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Correcting an inaccurate credit report

Dear Dr. Don,
I recently received a credit report and it does not have my correct current address nor does it include joint accounts (which are all my accounts) that I hold with my husband of 23 years. Help! -- Grady Gaffes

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Dear Grady,
With the Northeast finally coming on board to get free credit reports, I requested my Equifax credit report. While it had my current address and account relationships correct, it listed my last known employment as a job I held in college more than 20 years ago.

You want your address to be correct on your credit report, because you don't want to be concerned that there is an identity-theft issue related to an incorrect address. Contact the credit bureaus to correct your address. Bankrate provides the contact information. Filing a dispute shouldn't be necessary, but that avenue remains open to you as well. A Bankrate feature on the dispute resolution process offers more information about it.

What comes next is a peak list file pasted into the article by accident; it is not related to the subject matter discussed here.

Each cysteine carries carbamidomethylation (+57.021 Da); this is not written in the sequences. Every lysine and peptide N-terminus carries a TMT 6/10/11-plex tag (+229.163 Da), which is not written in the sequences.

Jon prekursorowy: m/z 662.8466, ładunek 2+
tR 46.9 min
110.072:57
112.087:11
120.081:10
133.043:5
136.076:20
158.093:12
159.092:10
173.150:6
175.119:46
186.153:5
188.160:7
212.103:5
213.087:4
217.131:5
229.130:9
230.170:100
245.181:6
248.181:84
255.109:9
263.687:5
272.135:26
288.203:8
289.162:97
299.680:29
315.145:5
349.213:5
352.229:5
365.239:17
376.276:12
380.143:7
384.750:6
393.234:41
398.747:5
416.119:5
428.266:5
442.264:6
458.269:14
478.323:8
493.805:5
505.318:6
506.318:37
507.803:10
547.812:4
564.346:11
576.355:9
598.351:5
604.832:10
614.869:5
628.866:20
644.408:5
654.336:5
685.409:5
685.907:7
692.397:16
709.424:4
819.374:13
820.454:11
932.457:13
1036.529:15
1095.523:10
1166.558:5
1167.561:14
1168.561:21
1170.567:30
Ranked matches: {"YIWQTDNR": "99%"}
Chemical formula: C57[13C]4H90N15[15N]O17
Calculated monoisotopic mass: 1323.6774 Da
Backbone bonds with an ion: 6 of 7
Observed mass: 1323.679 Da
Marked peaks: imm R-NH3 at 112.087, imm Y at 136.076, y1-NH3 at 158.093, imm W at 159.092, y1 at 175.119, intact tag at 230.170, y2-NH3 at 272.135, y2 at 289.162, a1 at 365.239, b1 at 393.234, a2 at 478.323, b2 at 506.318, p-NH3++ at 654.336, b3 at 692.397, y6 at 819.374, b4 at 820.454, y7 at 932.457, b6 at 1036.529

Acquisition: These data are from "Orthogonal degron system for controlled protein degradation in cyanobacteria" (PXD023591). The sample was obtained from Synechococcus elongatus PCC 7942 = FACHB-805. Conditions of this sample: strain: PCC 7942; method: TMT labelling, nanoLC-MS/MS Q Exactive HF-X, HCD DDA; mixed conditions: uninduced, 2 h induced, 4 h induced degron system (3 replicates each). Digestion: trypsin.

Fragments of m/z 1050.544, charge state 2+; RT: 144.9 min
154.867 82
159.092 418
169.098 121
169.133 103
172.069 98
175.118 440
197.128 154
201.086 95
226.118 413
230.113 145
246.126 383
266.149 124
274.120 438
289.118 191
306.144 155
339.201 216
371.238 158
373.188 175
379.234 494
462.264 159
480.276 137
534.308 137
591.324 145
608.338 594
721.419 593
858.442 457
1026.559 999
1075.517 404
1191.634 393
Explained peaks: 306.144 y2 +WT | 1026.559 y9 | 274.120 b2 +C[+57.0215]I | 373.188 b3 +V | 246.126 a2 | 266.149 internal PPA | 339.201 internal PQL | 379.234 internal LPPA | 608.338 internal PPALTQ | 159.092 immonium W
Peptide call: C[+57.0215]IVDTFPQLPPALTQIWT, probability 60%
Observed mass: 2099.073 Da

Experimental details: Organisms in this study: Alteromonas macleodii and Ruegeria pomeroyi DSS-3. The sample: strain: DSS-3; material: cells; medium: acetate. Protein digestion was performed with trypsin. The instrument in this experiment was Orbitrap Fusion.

For married couples, the payment history for all joint accounts and all accounts where the spouse is an authorized user must be reported on both credit reports. A credit report that doesn't include this information should be corrected.

You shouldn't need to use the dispute process to accomplish this goal, but, like the address issue, the dispute process can be used to get this information corrected on your credit report. Instead, first contact the credit card companies, verify joint or authorized user status and request that the payment history be included on your credit report(s).

Although most national credit card companies will report payment histories to the three principal credit bureaus, Equifax, Experian and TransUnion, creditors aren't required to report payment histories to all three bureaus.

As a coda to my credit report problem, I didn't go through the dispute process to change my employment history with Equifax, because I recognized that any lender that's curious about my employment status will seek a verification of employment, or VOE, letter from my current employer. I'm not seeing an impact on my credit score, which is based on the information in my credit report, so I let it go.

You shouldn't do that with your credit report issues.

Bankrate.com's corrections policy
-- Posted: Sept. 26, 2005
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